Tuesday, February 1, 2011

As the Saying Goes...

There is an old Chinese saying that goes: "He who swims in the soup ends up with noodles in his ears."

Actually, there isn't such a saying—or wasn't until now—because I just made it up. But there ought to be, don't you think?

Old Chinese proverbs are very useful because they contain lessons about life, the universe, and everything else—rather like the writings of the sagacious Douglas Adams. Douglas was not Chinese and, sadly, he did not live to be old. But had he lived longer, Chinese or not, we would all be wealthier for his wisdom and our lives would be more jolly for his humor. One might say the same of Kurt Vonnegut, but for the part about dying young (eighty-four: not too bad).

People seem to respond to old Chinese proverbs with nodding heads and knowing smiles and to remember and repeat them because they contain (or seem to contain) useful wisdom wrapped in wit and tied with concise little bows: good things in small packages that can be kept in a pocket and handed out to those who need them.

I understand that people tend to believe these old aphorisms partly because they are old and have survived the tests that time gives all ideas. They have gotten the thumbs-up of many generations, so there must be something to them and they must deserve our respect and merit our consideration.

Nevertheless, I believe we need more of them—new old Chinese sayings—because, as we all think we know, contemporary humans have small attention spans, so brevity appeals to us. Short messages, such as "Liberals are Nazi Communists," and "global warming is a fraud," are about the only kind to which we are able to give our attention these days, so some new pithy proverbs ought to be highly marketable and well received.

We also need new old Chinese sayings because the world has changed. There are probably old Chinese proverbs still on the books that are no longer meaningful or relevant to us. Take, for example: "He who plants the okra may frighten the fish." This saying perplexes contemporary Americans, as most have no idea what it means and can take no value from it.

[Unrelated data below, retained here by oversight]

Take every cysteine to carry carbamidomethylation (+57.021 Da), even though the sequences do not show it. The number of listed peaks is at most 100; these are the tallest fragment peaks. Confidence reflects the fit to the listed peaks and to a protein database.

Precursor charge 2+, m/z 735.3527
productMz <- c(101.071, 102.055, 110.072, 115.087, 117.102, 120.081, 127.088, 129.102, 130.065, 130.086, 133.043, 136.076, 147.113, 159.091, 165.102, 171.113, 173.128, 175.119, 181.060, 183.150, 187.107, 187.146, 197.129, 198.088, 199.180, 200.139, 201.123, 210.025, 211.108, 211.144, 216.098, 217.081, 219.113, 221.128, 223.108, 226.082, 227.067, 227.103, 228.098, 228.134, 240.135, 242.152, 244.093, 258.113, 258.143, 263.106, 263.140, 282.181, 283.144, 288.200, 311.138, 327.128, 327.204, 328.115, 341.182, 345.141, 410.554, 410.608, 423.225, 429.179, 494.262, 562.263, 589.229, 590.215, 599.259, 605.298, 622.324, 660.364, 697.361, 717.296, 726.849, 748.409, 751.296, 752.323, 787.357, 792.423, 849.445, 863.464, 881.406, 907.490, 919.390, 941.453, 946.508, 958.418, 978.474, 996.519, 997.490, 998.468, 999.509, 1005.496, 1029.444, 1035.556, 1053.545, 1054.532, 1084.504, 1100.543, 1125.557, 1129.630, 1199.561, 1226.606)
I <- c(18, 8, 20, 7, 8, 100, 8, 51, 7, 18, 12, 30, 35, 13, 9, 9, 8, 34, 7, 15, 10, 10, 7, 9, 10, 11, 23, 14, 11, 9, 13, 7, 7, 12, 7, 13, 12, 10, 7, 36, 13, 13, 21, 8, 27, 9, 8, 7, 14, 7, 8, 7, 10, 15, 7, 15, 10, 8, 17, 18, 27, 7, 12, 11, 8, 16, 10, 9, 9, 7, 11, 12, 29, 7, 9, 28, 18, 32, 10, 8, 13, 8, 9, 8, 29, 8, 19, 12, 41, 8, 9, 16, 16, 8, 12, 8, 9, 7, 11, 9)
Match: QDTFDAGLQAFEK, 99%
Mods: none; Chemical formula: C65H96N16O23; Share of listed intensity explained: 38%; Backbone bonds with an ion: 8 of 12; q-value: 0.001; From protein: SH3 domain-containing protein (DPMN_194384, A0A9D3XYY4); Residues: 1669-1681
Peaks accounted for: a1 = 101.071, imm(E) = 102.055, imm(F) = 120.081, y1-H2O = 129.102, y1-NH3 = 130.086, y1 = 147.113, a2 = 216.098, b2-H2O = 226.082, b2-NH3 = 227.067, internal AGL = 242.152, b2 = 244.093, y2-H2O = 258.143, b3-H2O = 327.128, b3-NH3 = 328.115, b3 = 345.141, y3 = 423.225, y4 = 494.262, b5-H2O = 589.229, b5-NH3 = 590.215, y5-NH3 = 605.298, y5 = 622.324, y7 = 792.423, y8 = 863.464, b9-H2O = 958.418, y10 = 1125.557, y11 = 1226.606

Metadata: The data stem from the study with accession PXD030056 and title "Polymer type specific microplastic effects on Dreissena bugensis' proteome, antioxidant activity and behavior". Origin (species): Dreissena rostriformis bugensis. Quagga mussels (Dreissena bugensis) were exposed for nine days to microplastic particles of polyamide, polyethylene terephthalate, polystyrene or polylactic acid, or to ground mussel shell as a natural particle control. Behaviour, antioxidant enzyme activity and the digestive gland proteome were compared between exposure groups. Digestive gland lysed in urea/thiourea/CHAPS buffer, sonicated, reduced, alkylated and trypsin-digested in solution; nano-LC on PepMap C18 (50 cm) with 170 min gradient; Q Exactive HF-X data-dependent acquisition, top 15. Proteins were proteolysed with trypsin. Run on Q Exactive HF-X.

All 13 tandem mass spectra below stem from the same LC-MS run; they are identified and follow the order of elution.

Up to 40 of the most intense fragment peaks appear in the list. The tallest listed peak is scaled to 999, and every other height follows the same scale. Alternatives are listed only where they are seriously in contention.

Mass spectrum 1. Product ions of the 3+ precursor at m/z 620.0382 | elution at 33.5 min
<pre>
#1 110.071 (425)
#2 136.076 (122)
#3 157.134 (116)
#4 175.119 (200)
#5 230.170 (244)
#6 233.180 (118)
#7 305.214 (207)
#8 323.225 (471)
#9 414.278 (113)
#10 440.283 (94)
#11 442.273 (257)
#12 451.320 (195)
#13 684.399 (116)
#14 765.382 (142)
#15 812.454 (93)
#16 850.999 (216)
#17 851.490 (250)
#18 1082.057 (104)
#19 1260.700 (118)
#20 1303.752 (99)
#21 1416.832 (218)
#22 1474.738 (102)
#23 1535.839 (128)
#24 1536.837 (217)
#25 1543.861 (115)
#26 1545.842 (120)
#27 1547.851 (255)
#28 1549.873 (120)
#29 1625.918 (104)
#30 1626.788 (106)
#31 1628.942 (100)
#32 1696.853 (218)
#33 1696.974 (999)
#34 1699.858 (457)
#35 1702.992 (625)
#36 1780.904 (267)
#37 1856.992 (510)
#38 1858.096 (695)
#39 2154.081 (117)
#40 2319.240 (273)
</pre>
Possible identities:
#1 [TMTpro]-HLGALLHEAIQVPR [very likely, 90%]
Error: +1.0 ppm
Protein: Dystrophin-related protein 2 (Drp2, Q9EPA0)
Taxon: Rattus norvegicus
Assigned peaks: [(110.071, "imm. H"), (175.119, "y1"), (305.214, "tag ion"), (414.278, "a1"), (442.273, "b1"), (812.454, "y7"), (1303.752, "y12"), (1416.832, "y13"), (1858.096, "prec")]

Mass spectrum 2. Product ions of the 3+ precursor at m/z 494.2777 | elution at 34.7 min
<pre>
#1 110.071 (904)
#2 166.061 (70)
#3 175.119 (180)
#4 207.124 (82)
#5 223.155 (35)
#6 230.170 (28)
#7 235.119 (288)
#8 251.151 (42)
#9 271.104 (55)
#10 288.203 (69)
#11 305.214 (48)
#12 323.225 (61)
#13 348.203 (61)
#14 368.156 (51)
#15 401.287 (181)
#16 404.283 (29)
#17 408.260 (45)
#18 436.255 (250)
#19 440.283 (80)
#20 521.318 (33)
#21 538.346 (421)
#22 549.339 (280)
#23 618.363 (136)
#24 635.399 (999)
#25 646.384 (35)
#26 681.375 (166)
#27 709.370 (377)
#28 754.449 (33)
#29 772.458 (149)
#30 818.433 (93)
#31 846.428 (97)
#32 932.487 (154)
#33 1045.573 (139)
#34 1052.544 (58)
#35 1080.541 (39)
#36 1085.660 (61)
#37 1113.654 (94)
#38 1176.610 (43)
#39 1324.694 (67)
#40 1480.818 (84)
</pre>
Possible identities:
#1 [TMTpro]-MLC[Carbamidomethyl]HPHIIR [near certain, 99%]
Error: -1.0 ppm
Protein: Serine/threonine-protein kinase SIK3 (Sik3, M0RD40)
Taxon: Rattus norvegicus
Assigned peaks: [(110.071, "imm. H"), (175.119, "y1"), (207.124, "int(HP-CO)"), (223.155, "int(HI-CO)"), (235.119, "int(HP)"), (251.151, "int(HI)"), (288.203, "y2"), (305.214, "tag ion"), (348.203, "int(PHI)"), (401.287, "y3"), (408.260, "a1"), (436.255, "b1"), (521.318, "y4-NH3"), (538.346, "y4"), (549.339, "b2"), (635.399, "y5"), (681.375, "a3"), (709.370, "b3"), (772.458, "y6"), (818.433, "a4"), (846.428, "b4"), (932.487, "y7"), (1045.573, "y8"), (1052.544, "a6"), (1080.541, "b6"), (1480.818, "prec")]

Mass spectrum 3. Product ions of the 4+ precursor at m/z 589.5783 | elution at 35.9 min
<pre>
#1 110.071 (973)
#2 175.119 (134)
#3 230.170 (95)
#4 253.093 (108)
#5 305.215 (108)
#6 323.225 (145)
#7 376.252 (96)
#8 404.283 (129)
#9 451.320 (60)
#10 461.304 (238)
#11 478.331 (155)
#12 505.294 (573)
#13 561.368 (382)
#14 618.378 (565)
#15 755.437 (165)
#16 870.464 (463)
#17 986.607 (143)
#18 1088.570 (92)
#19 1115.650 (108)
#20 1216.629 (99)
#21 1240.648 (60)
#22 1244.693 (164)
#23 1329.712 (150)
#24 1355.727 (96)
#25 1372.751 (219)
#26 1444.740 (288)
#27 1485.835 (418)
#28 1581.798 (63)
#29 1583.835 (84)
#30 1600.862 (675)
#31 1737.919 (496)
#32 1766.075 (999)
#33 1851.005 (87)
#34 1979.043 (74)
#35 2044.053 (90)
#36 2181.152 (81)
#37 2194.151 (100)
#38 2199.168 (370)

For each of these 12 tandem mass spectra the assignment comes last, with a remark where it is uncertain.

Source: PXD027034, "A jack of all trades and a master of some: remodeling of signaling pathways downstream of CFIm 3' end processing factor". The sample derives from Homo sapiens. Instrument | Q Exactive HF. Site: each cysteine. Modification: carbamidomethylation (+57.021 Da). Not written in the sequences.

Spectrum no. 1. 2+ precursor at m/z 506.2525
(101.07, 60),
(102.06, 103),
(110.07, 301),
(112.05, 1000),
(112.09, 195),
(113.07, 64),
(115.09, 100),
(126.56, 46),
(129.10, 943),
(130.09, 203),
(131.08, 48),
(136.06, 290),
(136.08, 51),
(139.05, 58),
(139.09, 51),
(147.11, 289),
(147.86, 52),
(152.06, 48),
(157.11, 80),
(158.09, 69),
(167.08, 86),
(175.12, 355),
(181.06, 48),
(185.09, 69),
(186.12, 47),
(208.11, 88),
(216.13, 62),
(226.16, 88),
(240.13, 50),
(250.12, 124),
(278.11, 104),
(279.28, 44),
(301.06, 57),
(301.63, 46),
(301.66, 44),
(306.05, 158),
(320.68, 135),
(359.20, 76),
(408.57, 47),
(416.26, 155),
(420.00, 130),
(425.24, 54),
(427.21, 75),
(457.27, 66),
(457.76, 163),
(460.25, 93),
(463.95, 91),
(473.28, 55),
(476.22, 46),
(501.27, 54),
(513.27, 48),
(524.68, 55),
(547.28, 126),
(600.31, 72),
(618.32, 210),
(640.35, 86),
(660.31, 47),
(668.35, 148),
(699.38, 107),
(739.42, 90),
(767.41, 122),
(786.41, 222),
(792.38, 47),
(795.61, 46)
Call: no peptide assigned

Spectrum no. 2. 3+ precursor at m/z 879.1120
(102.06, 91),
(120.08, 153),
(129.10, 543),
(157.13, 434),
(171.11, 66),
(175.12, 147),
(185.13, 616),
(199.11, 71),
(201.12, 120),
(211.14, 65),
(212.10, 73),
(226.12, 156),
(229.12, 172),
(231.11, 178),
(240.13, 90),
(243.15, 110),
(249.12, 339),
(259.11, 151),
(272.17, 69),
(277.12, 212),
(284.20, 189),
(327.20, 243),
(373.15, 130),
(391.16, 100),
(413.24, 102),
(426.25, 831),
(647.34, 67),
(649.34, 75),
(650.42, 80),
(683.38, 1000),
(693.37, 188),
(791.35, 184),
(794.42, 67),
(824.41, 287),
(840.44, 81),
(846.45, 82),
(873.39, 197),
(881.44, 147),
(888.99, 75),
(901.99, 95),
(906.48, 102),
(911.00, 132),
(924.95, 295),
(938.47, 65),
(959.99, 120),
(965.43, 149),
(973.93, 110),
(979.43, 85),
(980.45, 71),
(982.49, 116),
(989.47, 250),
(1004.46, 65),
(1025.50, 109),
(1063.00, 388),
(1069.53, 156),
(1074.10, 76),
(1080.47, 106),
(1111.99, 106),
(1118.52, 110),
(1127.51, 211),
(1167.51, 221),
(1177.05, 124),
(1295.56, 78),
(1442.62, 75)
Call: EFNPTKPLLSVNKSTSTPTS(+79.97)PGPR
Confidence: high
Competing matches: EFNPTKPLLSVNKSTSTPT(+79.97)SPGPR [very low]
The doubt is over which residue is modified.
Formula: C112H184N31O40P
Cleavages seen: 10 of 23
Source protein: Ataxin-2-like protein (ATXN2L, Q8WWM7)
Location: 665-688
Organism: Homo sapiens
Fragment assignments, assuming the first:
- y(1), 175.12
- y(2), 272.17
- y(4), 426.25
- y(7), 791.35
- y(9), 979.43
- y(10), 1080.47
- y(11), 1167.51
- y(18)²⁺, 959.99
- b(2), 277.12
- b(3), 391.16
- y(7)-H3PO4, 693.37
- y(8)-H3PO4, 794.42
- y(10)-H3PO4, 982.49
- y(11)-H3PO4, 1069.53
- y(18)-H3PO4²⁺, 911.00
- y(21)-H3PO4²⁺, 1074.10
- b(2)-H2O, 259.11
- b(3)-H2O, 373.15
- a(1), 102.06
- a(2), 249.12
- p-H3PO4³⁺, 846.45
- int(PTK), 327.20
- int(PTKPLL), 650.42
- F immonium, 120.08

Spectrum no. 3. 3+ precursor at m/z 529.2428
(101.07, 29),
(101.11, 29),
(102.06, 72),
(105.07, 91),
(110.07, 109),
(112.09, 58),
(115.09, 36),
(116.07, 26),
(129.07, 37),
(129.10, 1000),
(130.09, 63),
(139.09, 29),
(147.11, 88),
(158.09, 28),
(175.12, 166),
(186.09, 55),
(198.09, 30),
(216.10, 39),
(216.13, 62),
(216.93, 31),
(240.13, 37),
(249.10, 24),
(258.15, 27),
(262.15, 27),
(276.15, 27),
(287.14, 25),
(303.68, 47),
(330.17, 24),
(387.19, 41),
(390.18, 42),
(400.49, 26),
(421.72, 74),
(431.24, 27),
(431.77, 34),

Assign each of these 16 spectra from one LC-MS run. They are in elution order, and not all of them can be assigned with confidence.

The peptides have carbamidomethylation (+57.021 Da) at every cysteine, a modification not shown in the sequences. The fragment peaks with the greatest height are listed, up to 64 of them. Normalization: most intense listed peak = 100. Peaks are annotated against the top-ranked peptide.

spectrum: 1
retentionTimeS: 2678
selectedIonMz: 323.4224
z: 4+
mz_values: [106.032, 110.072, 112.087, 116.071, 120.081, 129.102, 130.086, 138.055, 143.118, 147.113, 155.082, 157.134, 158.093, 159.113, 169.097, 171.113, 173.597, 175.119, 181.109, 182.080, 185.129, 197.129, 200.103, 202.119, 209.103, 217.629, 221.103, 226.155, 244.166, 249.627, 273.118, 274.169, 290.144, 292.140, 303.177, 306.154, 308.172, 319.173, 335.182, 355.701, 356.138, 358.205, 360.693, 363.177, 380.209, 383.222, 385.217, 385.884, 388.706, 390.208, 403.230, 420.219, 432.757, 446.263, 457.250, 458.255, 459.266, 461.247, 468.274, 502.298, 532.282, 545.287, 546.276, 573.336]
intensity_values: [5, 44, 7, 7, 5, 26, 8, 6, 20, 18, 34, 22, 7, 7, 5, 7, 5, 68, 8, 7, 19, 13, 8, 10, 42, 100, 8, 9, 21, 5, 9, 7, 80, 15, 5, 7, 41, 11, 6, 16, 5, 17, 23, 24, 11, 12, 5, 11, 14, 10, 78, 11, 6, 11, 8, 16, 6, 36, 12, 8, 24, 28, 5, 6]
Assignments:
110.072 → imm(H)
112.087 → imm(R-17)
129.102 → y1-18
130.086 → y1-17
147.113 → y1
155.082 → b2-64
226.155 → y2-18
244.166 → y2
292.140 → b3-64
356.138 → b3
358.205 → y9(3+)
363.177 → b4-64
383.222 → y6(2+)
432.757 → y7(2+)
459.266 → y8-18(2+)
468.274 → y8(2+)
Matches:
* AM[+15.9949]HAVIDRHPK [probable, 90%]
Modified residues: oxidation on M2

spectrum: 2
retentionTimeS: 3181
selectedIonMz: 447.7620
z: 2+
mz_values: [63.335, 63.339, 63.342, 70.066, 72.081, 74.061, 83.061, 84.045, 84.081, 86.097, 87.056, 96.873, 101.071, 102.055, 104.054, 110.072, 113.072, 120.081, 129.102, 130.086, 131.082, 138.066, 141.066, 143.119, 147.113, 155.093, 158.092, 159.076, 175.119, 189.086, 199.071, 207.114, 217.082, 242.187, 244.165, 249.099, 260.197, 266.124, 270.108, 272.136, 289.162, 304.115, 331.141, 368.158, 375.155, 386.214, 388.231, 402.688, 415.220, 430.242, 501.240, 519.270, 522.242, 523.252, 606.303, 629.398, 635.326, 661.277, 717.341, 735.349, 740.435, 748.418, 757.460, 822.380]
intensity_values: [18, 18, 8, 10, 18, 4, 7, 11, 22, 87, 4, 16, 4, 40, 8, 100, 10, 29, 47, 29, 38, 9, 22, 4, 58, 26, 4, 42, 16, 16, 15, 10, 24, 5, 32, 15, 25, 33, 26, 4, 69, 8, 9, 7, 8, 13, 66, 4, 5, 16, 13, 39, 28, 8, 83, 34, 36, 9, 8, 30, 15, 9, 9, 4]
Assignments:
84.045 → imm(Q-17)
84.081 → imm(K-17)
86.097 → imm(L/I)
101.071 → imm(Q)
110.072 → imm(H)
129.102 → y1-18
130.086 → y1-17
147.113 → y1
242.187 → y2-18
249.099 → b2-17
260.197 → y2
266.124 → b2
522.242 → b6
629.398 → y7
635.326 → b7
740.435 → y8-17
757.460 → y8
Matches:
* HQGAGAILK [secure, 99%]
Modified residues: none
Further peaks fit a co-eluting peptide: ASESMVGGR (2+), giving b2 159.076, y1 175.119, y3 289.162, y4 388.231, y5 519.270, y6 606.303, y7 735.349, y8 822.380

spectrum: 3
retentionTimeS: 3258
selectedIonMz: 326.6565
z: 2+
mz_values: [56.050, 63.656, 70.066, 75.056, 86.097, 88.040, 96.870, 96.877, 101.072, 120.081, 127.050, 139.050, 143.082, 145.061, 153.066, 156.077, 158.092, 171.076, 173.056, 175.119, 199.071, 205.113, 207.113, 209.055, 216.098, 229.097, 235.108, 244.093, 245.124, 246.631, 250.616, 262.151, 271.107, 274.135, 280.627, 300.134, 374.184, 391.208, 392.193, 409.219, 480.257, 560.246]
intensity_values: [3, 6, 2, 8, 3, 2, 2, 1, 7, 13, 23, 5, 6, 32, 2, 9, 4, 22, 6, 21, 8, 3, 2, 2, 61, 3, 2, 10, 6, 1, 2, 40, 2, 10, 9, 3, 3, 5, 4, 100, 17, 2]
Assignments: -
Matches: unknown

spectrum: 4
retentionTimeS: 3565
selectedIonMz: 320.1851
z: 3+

(Full disclosure: the foregoing is not an authentic old Chinese proverb. Once again, I have just now made it up—but only because I am not sufficiently familiar with the full canon to cite a real one that is anachronistic to modern Westerners. I am sure there are plenty of them, though, and the okra and fish thing will have to do for now. I use it only to make a point, and I think it does that rather well if somewhat fraudulently.)

The point I intended to make with it is this: we could do with some new old Chinese sayings that are more relevant to our times.

For example, the ancient Chinese would never have been able to write: "When one sleeps on the Internet, a peasant in Kosovo can hear the snoring." I have not yet figured out exactly what that proverb might mean, but I know that no philosopher of old Heilongjiang province could have come up with it because Kosovo did not exist until February 17, 2008.

Now, modern American businesspeople are fond of garish and moderately witty language such as, "let's drill down on this," and "we need to facilitate cross-pollination," and "I don't have the bandwidth," and "go after the low-hanging fruit." They use this kind of metaphorical language, with no apparent embarrassment, in writing and speeches and informal chats. But these are only phrases in the off-the-shelf business-speak "toolbox" that people use to simulate sagacity and imply their membership in the International Confederation of Way Cool Business Obfuscators. No harm in that: valid motives and worthwhile pursuits, I suppose.

Imagine, though, the prestige and admiration one might enjoy by developing a habit to coin entire new platitudes: full sentences, not mere phrases; complete and tidy aphorisms, unfathomably deep and containing axiomatic meanings. To engage in such a practice might lift one, in the eyes of one's peers, from middle management functionary to philosopher king—with all the attendant rights and privileges. With time, one might gain a reputation as a maker of maxims, not a gabbering mockingbird, but a soaring inventor of the next cliché—and the one after that.

The Nation needs you, builders of platitudes, seers of sayings, oracles of adage. Go forth and speak whole truths in tiny packets. And, if you fear the prospect of embarrassment, preface your own invented wisdom with the words: "As an old Chinese proverb tells us..." No one will know.